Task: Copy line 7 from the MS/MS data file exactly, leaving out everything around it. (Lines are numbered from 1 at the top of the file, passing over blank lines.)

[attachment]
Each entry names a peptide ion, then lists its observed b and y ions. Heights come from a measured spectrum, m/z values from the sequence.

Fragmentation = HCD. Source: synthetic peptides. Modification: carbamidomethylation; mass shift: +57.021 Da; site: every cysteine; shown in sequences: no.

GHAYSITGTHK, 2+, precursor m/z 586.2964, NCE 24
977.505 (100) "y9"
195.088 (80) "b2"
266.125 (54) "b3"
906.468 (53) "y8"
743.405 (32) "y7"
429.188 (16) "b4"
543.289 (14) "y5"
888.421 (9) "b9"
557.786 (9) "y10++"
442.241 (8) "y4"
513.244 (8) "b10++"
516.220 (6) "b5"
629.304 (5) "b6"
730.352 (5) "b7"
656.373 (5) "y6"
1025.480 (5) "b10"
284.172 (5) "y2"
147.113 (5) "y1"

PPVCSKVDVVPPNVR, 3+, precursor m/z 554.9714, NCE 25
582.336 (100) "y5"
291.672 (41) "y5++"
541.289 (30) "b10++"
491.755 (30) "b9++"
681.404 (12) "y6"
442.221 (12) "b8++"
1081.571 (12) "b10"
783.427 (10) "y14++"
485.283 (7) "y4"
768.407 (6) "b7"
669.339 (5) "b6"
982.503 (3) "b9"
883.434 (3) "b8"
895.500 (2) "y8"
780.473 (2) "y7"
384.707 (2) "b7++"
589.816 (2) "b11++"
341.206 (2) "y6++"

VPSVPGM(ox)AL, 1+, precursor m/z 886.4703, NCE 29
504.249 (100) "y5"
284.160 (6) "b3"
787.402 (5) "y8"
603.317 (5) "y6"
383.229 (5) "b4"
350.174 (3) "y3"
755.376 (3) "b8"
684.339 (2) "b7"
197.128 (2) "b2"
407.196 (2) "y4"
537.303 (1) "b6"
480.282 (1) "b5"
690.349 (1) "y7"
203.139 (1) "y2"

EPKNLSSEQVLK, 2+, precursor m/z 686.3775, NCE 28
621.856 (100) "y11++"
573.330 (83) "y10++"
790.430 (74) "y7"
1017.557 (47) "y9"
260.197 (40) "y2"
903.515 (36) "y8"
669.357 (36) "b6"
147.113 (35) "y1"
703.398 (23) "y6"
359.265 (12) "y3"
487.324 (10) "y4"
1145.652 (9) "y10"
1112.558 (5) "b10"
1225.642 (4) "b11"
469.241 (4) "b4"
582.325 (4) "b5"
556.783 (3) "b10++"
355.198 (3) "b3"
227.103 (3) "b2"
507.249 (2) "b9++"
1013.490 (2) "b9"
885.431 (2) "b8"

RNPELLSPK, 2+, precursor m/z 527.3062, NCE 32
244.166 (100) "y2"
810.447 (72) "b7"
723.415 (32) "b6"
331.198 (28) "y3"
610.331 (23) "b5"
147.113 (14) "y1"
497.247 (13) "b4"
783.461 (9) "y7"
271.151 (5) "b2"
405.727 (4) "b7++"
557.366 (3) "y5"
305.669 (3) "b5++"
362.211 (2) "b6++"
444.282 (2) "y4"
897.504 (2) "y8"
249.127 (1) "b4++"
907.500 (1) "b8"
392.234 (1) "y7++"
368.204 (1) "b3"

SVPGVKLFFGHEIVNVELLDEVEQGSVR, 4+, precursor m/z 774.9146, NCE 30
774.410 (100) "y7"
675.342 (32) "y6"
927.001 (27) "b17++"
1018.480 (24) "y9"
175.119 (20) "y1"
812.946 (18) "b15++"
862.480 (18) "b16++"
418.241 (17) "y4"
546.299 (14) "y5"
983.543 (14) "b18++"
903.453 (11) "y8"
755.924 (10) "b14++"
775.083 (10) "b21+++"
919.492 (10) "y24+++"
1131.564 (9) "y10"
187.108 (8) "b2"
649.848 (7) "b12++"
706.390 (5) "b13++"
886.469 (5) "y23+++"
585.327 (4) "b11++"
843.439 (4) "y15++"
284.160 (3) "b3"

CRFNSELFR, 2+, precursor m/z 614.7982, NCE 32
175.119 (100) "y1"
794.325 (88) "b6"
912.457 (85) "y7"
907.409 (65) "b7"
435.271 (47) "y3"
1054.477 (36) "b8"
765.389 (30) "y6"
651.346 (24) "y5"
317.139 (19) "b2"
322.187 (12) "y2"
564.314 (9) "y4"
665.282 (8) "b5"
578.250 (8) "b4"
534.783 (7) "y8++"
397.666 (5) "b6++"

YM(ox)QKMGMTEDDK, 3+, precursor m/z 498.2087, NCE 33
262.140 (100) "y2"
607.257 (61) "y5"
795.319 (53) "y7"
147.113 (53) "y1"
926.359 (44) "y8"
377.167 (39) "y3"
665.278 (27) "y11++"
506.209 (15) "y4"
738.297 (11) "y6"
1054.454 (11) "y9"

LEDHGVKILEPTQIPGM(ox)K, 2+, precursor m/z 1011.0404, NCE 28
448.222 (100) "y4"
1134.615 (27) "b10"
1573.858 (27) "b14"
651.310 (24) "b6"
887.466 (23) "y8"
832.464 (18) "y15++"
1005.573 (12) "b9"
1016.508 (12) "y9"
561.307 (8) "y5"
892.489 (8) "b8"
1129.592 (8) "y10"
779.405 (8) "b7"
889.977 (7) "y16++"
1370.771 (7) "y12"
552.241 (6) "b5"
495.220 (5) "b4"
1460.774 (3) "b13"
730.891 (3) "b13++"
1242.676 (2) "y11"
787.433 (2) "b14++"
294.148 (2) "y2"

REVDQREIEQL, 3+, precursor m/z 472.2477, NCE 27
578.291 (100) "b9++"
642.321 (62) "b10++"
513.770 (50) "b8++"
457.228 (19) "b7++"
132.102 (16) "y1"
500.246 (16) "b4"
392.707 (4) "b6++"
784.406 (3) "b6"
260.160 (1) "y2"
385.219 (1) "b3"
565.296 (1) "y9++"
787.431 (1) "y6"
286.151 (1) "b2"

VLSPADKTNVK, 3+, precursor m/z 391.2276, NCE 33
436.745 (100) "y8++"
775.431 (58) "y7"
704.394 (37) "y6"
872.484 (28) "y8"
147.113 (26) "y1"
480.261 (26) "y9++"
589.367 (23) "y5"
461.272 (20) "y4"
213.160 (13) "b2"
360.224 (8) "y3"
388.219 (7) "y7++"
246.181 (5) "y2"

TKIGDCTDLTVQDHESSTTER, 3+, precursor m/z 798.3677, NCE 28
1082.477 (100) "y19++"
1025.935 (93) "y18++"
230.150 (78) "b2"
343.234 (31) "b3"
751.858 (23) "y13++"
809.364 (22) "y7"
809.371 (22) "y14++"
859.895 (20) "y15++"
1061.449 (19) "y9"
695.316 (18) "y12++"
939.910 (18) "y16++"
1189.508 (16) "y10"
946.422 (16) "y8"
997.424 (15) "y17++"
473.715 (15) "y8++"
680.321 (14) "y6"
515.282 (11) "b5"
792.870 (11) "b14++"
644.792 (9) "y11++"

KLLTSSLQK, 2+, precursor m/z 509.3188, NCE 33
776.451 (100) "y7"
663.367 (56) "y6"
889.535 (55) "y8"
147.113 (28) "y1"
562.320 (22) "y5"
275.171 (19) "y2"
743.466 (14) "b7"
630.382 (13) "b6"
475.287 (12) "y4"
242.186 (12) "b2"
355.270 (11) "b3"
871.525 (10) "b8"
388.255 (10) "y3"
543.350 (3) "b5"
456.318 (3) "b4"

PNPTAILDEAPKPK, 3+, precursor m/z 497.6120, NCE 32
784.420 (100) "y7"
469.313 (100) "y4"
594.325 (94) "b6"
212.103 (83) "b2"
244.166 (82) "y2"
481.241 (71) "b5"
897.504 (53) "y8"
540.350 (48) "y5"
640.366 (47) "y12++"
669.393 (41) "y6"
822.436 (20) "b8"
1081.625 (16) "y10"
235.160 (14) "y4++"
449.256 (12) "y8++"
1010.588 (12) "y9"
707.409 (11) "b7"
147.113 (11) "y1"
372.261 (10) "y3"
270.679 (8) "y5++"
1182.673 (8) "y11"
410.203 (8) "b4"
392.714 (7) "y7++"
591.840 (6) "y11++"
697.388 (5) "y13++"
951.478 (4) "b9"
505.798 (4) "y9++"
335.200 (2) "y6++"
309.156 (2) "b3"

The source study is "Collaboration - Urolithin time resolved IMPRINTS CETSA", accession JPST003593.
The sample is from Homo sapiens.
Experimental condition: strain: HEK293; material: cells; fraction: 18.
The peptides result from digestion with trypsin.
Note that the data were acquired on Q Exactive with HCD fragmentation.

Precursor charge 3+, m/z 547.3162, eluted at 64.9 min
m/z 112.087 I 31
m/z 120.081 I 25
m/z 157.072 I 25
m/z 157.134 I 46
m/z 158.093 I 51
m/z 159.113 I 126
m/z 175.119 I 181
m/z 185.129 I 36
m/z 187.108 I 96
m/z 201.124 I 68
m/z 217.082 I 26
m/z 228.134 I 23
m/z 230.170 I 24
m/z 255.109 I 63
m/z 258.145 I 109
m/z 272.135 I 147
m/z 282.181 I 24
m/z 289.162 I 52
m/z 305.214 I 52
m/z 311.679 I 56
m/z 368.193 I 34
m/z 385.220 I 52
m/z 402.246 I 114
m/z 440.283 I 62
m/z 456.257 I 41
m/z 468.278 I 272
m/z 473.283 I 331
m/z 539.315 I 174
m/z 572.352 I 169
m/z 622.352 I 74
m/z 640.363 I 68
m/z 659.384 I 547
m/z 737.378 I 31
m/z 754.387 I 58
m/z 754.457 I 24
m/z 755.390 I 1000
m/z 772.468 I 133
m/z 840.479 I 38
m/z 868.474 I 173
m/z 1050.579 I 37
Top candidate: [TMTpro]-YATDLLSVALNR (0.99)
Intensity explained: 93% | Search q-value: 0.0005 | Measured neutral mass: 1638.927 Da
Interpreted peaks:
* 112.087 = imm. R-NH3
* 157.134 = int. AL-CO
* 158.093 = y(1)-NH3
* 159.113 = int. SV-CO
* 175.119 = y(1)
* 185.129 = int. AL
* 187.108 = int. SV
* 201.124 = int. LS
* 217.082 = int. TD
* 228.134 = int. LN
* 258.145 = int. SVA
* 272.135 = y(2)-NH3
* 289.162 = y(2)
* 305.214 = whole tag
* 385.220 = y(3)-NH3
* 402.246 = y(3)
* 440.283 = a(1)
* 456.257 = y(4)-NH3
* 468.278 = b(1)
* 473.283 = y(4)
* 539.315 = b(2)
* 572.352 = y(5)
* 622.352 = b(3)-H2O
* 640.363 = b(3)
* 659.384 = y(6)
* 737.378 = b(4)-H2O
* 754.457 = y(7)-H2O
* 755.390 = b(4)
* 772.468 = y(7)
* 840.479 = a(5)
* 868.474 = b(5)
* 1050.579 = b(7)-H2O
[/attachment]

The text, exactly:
906.468 (53) "y8"